other: wikipedia online often lists the major compositions of all the important composers within the bios, so you can get an idea where to start in terms of each composer's major works that are on your "love it" list in addition to the excerpted work. fyi: some composers are easier explore than others. for example, tchaikovsky's major works in the genres of orchestra music and orch+soloist total about 15 works, , whereas with mozart, you can easily explore 40 masterpcs in these 2 genres alone. some composers are an abundance of riches, others less so, but it hardly discounts their worth to you. afterall, you are after works that ultimately float your boat.

if you start with the compilation discs, you will not get overwhelmed, which will be easy to do if you should happen to pick up any "how to build your own music library", which is not your stated objective.

a note of caution: i would not be too concerned at this point with the ensemble or soloist performing the work. most well known and well recorded groups do a more than adequate job at bringing a classical work to life.

at this stage of introduction to classical music, whether you hear heifetz or hilary hahn or any of the other 2-3 DOZEN top tier violinists perform the tchaikovsky violin concerto (for example) is completely unimportant. most if not all have the capability to engage you fully... and float your boat.

happy sailing ! marc

An inexpensive way to find out what you prefer is to listen to the radio. Most large cities have a classical or fine arts music FM station - a public radio station - often connected to a local university and generally around 88 - 92 Mhz. Many of these stations post their playlist on their website. Jot down the time of day that you heard the work and look it up on the playlist. Most folks that I know who have developed a passion for fine arts music later in life have employed this method.

Several guides are a good place to start for classic performances - my recomendation is the Gramophone annual guide. Less comprehensive than the Penguin annual guide but, in my opinion, a better place to start.

By 'classical' music I am assuming that you mean everything from Bach to Berg. Keep in mind that there are different, somewhat arbitrary divisions. A more narrow definition would classify Bach and contempories as Baroque, include mainly Haydn, Mozart, and Beethoven as Classical, with Beethoven transitioning into Romantic - followed by Schubert, Bruckner, etc, and with Shostakovich, Berg, and others representing modern or 20th century genres. My guess, given your stated likes, is that you will prefer, at least at first, Baroque, Classical, and Romantic to 20th Century.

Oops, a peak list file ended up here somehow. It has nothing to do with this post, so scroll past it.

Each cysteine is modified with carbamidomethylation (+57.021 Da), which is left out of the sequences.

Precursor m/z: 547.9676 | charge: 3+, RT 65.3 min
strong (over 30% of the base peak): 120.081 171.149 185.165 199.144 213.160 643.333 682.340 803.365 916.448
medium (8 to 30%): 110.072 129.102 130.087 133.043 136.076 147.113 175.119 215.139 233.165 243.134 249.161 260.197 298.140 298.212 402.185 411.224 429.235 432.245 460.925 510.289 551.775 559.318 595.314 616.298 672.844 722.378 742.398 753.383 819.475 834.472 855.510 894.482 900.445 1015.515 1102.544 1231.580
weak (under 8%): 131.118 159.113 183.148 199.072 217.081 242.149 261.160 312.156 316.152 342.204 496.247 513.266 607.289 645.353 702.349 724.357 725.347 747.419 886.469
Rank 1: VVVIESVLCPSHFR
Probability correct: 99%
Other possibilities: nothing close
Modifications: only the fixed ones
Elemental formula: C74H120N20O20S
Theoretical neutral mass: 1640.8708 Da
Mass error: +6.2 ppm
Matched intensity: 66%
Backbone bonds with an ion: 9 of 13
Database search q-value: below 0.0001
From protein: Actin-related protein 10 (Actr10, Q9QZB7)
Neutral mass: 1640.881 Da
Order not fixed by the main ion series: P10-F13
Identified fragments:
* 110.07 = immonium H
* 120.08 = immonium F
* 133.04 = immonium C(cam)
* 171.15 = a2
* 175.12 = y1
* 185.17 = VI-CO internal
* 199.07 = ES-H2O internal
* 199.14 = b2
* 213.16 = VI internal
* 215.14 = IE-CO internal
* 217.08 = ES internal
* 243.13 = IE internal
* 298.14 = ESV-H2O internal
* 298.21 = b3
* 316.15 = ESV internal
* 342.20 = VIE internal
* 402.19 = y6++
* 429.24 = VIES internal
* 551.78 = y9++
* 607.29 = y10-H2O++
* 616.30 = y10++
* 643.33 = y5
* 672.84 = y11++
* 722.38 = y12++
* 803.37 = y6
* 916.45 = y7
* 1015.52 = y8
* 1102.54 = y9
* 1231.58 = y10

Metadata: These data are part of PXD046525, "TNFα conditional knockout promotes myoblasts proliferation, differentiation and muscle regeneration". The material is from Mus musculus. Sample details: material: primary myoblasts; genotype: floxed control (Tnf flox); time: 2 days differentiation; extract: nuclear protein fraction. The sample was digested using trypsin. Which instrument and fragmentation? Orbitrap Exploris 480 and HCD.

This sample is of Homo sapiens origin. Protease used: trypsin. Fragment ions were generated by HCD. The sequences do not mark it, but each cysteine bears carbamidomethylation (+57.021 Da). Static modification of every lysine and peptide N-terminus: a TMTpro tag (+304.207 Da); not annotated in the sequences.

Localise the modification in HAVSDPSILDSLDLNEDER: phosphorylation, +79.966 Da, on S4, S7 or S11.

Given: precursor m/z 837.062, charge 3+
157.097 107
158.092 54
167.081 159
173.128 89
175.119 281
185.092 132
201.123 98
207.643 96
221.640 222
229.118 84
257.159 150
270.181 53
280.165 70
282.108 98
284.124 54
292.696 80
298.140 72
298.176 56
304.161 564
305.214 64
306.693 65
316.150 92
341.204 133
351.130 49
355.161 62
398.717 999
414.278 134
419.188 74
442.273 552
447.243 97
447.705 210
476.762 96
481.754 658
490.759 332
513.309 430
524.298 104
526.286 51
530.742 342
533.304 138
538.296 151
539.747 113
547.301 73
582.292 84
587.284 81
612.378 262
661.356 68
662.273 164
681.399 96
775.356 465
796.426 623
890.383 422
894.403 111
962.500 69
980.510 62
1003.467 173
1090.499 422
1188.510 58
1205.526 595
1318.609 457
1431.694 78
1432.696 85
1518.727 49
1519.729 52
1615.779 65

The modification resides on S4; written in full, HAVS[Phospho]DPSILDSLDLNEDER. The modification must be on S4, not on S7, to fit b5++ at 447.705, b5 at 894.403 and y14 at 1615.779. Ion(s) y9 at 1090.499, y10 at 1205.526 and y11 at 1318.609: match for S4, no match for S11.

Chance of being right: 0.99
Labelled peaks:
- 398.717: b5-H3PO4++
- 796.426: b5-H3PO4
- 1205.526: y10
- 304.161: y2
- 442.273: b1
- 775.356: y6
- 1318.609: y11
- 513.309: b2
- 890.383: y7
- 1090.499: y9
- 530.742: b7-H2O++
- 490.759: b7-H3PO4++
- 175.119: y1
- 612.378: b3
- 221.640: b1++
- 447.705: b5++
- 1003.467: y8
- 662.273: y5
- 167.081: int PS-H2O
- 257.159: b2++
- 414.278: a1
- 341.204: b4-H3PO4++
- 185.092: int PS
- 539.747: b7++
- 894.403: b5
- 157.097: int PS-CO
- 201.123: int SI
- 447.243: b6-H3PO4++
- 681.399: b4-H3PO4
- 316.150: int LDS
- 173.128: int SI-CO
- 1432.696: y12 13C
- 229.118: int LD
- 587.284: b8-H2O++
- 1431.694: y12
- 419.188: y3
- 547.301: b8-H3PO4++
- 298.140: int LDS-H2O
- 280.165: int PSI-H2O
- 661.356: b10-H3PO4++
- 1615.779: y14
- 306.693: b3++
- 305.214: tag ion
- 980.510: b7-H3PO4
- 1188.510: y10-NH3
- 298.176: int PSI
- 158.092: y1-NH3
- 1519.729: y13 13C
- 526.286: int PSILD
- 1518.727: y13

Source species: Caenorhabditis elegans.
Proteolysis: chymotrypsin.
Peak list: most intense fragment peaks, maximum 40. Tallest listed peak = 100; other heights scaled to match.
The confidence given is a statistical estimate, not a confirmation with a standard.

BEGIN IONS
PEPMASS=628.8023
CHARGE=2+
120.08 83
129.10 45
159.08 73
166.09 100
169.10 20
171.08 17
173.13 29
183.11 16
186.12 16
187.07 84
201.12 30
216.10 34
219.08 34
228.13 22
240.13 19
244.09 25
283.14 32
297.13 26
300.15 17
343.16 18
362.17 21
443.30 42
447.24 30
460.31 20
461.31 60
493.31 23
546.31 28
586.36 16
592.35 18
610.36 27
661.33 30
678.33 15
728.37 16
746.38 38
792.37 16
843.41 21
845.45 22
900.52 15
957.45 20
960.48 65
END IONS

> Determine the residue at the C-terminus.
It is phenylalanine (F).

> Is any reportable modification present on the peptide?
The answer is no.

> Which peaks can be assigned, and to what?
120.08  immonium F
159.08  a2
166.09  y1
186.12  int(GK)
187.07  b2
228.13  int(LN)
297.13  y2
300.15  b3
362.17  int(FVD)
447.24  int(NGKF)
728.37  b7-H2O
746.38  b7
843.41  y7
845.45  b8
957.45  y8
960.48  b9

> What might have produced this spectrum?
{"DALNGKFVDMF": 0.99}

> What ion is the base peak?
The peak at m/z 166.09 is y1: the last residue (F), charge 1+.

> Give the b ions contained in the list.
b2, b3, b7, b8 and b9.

You may also want to take a sampling of (1)orchestral, (2) chamber, and (3) instrumental performances (i.e. (1) symphonies and concertos, (2) string quartets and piano trios, (3) piano and violin sonatas). Also consider choral and opera (although a full opera may be daunting at first - highlights are perhaps a better way to begin).

A couple things to keep in mind about collecting classical music that is somewhat different than how popular music is typically collected (although not alltogether different than collecting Jazz - one can never have enough takes on a Gershwin tune). (1) Generally, one ends up with several performances of a composer's work by various performers. For eg. I have roughly 20 performances of Beethoven's 3rd symphony. (2) While a given work can certainly be enjoyed in the first, second, or third listen, the real pleasure comes in becoming extremely familiar with the work.

A nice series of DVD's that may be of use to you are those done by Michael Tilson Thomas - he is a brilliant conductor and the DVD's include performances as well has his and members of the San Fransisco symphony, musings on given works.

The above is essentially an intellectual treatment of music - one which most collectors of classical music do engage in. However, there is also a visceral aspect to listening to fine arts music - not analytical - more of a zen like approach - rewarding in a different way and largely separate from the intellectual treatment. Both are valuable.

Good luck.

This might seem off-the-wall, but it just can't be coincidence that most of my favorite classical recordings are on "Living Stereo" SACDs.